Does China pose a threat to global ‘Rare Earth’ supply chains?

As China’s domestic consumption of rare earths grows, the country will be increasingly reliant on imports to feed its appetite for the materials.

China already became the world’s largest importer of rare earths in 2018, and it is expected to become a net importer by the middle of the decade. Under these conditions, Beijing’s influence over the global rare earth industry would be significantly reduced, and new players might finally find themselves able to compete.

Does China pose a threat to global ‘Rare Earth’ supply chains?

As China’s economy has developed over the last several decades, its leaders have sought to transform the country into a key player in strategically important industries. Toward this end, Beijing has established China as the dominant global supplier of rare earths, a collection of 17 minerals that are indispensable to the manufacturing of smartphones, electric vehicles, military weapon systems, and countless other advanced technologies.

Beijing has demonstrated a willingness to leverage its weight in the global rare earth industry in pursuit of its political objectives, raising alarm bells in several major countries. However, China’s influence within the industry is likely to be eroded in the coming years as changing market dynamics empower new actors to compete.

The global marketplace for ‘Rare Earths’

The global rare earths trade is relatively small compared to other commodities. In 2019, the value of worldwide rare earth imports stood at just $1.15 billion – a fraction of the more than $1 trillion in global crude oil imports. The total value of goods produced using rare earths, however, is immense. Each Apple iPhone, for example, relies on multiple rare earth elements. Neodymium is used to make tiny, yet powerful, magnets that allow iPhone speakers to function. Europium is used in trace amounts to produce red colors on screens, and cerium is used to polish the phones during the manufacturing process. During the 2019 fiscal year, Apple sold $142.4 billion worth of iPhones.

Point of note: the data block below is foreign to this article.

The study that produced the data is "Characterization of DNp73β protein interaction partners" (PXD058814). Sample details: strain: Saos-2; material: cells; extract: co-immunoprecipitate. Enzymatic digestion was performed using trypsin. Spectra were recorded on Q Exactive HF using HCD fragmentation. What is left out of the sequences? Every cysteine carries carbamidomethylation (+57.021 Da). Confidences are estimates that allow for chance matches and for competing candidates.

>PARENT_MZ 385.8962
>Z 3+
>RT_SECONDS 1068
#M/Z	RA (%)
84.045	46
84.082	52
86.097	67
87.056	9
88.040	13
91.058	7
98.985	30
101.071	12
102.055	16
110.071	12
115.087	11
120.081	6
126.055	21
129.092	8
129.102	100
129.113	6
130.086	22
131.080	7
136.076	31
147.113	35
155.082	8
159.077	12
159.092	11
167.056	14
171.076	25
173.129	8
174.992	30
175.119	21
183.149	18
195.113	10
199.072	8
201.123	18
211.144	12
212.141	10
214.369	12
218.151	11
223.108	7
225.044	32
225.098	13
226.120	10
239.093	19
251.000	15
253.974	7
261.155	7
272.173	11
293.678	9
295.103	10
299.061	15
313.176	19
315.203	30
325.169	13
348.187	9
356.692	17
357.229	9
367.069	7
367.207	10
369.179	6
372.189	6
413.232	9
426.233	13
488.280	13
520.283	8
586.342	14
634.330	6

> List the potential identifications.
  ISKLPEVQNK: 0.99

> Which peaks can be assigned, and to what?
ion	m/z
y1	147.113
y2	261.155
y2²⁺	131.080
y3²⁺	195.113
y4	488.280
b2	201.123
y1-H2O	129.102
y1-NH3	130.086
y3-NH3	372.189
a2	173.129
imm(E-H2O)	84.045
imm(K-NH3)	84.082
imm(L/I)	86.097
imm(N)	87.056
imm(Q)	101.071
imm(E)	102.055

Despite their name, most rare earth elements are relatively abundant. The process of mining rare earths and transforming them into usable materials is, however, expensive and damaging to the environment. For years, Beijing exploited its relatively low-cost labor force and lax environmental laws to gain a competitive edge in the global market and become the leading supplier of rare earths. From 2008 to 2018, China exported nearly 408,000 metric tons of rare earths, which amounted to 42.3 percent of all rare earth exports over the period. The United States was the second-largest exporter, supplying roughly 9.3 percent of the global total. Malaysia (9.1 percent), Austria (9.0 percent), and Japan (7.1 percent) rounded out the top five. […]

Deep Reliance on China

China has demonstrated a willingness to leverage its influence in the global rare earth industry in pursuit of its political objectives. While several major countries have sought to limit their exposure to supply chain disruptions emanating from China, they nonetheless remain deeply reliant on Chinese rare earth exports.

Beijing’s most notable use of rare earths as a political tool came in 2010 amid a heated dispute with Tokyo. After Japan arrested the captain of a Chinese fishing boat that rammed a Japanese Coast Guard vessel in the waters near the contested Senkaku/Diaoyu Islands, China restricted rare earth exports to Japan for two months.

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January 9, 2021 at 12:30PM